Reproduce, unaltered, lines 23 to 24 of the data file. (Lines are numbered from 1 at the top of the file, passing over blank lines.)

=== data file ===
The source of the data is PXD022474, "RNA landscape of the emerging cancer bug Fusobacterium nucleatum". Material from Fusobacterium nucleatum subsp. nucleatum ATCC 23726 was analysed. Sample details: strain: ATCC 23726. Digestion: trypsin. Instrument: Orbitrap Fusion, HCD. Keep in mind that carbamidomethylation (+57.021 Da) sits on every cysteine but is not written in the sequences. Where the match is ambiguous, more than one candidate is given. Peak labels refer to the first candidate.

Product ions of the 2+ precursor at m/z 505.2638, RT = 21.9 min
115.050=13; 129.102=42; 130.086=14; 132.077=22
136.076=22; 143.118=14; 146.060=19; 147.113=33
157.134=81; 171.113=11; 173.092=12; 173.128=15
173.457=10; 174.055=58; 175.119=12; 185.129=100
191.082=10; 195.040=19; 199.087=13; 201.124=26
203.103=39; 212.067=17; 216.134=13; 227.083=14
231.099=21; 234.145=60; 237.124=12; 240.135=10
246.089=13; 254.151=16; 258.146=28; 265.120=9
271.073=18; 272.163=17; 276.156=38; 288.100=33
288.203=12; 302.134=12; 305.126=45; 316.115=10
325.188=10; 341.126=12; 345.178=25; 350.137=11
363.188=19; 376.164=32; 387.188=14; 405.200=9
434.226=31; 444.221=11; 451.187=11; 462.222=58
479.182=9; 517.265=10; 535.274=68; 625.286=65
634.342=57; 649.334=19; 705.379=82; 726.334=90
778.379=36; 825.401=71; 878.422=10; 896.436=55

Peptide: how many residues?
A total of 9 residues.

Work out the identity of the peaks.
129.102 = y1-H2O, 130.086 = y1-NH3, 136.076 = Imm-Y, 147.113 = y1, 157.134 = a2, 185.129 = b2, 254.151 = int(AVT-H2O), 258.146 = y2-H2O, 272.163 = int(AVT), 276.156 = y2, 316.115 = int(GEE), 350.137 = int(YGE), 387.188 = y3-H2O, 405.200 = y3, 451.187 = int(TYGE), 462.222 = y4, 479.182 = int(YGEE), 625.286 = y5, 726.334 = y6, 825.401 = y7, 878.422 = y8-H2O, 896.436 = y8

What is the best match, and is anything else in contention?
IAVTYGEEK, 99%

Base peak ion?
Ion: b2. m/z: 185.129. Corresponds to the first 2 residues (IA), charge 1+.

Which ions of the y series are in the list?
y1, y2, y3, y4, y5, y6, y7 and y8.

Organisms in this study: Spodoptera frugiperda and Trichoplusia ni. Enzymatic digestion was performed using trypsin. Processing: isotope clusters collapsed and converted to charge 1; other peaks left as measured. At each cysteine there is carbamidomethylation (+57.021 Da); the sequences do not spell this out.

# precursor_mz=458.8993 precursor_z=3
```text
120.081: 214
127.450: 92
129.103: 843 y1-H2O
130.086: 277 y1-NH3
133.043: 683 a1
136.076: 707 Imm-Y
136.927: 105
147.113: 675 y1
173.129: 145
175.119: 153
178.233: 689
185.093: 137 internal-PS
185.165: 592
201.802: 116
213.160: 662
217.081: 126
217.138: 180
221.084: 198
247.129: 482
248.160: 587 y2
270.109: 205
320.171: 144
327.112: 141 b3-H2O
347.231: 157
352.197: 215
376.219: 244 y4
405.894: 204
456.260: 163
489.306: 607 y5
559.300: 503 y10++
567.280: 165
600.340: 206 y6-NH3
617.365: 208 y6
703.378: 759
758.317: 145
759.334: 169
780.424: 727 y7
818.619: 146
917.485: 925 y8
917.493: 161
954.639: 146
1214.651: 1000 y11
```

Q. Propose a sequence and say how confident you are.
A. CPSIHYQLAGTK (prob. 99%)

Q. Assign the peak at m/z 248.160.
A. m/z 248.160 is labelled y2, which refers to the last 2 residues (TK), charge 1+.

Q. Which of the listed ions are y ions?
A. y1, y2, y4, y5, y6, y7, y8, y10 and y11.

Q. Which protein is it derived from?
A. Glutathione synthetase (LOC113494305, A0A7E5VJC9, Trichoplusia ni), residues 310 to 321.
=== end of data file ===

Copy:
What is the best match, and is anything else in contention?
IAVTYGEEK, 99%